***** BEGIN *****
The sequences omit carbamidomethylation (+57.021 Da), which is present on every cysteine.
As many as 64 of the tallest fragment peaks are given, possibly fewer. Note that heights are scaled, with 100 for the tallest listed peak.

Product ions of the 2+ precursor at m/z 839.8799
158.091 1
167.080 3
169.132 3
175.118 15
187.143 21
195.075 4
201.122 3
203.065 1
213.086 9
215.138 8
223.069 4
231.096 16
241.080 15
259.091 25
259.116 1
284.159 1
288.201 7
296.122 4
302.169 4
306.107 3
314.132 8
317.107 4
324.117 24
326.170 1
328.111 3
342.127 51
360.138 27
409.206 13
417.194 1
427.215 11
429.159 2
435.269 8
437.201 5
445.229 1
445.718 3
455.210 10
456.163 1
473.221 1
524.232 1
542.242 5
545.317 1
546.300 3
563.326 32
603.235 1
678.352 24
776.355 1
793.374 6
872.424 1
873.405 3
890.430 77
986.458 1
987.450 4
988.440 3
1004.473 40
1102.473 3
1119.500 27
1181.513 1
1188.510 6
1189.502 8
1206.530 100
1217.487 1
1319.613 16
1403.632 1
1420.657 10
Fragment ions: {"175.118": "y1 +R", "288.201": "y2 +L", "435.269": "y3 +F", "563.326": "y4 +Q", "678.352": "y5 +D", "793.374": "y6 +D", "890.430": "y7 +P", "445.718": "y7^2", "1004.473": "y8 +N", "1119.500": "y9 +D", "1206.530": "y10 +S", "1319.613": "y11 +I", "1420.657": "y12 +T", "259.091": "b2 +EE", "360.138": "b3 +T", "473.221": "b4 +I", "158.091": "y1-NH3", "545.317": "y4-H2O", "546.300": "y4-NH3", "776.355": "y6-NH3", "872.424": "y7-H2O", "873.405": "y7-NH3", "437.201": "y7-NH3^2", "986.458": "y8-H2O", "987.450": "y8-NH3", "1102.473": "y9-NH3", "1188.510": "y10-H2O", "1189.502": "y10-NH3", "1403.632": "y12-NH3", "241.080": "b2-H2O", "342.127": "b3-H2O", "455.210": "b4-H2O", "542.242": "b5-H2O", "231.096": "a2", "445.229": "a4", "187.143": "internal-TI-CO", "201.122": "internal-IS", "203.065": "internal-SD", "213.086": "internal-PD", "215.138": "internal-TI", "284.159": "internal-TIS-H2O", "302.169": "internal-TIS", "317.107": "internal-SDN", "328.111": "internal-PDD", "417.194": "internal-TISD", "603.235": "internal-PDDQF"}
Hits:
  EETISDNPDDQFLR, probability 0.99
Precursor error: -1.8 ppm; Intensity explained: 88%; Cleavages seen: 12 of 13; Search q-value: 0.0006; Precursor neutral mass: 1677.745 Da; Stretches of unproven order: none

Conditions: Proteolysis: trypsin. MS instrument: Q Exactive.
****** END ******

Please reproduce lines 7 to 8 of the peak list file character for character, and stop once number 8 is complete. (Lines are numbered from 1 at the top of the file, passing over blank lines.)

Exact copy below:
175.118 15
187.143 21